(1) For the convenience of the public, lottery game retailers may be authorized by the commission to pay winners of up to $5,000 after performing validation procedures on their premises appropriate to the lottery game involved.
(2) A prize may not be paid to a person under 18 years of age.
(3) A video lottery game prize may not be paid to a person under 21 years of age.

The violence in video games has come up time and time again, but I think this time it’s different. I think the industry is too late in trying to self-regulate. This isn’t so much about content anymore, this is about payment, transactions and addiction.


#152

Oregon! I should’ve known. Well, that’s interesting, thank you!


#153

The difference is there’s no proven causal link between violent videogames and actual violent behavior. There is a direct link between variable rewards, addiction, and children blowing tons of money.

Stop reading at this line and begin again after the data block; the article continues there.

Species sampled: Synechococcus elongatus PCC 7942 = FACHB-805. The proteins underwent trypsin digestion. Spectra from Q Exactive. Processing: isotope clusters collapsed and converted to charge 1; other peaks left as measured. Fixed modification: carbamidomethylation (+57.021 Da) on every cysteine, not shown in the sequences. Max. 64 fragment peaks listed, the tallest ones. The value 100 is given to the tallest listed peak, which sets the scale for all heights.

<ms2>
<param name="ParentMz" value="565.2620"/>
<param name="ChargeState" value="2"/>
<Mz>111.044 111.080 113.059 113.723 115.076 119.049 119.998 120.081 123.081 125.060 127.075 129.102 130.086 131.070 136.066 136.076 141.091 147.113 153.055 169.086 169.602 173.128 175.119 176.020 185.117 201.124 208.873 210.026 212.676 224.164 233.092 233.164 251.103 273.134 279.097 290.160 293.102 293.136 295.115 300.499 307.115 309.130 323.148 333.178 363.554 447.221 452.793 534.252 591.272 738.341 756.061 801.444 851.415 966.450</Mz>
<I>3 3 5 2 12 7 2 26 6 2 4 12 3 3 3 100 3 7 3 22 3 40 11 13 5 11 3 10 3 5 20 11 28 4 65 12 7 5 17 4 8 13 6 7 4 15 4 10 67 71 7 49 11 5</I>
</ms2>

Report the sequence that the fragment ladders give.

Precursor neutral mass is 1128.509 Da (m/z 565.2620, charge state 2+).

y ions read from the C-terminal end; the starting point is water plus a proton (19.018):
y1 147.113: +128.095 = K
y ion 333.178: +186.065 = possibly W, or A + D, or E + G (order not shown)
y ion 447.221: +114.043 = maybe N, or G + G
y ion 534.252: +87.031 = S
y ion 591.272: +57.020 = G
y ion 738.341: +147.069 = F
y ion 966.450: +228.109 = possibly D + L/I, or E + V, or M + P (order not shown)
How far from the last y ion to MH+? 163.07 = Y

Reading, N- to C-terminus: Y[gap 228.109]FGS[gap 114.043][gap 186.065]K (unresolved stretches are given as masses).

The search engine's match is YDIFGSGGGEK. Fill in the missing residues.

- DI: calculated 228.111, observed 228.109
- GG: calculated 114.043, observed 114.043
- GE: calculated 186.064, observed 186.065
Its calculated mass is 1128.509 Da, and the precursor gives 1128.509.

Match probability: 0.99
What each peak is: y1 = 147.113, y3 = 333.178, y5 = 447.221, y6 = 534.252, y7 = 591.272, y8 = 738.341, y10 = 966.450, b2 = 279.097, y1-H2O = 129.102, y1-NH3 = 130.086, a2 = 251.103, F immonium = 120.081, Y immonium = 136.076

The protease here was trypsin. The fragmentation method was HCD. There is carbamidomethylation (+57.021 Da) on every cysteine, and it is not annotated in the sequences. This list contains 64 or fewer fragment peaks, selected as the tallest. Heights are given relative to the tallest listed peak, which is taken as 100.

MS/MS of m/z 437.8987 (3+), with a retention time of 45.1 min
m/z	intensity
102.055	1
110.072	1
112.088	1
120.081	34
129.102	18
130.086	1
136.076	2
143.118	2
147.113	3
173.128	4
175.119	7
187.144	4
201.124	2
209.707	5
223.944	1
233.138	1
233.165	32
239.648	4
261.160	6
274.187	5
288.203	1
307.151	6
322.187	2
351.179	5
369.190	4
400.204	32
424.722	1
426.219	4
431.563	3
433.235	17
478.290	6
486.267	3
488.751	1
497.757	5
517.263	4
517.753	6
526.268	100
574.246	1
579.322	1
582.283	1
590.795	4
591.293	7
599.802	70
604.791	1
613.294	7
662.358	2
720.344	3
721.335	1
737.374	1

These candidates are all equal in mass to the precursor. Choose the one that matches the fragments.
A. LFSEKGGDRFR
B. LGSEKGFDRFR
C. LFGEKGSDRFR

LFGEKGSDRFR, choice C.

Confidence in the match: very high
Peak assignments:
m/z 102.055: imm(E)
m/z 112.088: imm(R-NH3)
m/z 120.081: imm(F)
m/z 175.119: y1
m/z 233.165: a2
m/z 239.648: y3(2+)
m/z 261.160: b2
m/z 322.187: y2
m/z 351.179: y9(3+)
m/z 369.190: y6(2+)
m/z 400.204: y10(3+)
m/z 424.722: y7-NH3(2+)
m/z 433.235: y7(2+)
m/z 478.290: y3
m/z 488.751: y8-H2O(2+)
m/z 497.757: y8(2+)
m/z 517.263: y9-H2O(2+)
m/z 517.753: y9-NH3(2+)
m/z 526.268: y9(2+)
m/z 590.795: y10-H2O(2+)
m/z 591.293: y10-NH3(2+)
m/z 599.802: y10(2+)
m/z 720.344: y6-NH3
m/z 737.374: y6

#154

Children will blow your money on all sorts of things if you let them, from Beanie Babies to Legos.

My house is full of Legos but for some reason my daughter wants more. She is not unique in that respect. Is it fair to describe Legos as “addictive”?

If the problem is that children want you to buy them stuff and you can’t resist, no legislator will help you.


#155

No, she just likes legos. Variable rewards are proven to actually be addictive.


#156

Ok, I’ll bite. What distinguishes a child who wants you to buy another loot box from a child who wants you to buy another Lego set?


#157

What distinguishes a child who wants you to buy them more crack cocaine from one that wants you to buy another Lego set?


#158

The cocaine addict will suffer acute physical symptoms if deprived.


#159

So just to clarify, you believe only physiological addiction is real? That is the stance you’re taking?


#160

Well variable is more fun to the brain than fixed or continous rewards, for sure. If Diablo spat out the same loot every time you killed something it would get boring quick(er).

But aren’t those other reinforcement schedules addictive as well, just to a lesser extent? Can you share how these studies you mention were conducted? How is addiction measured?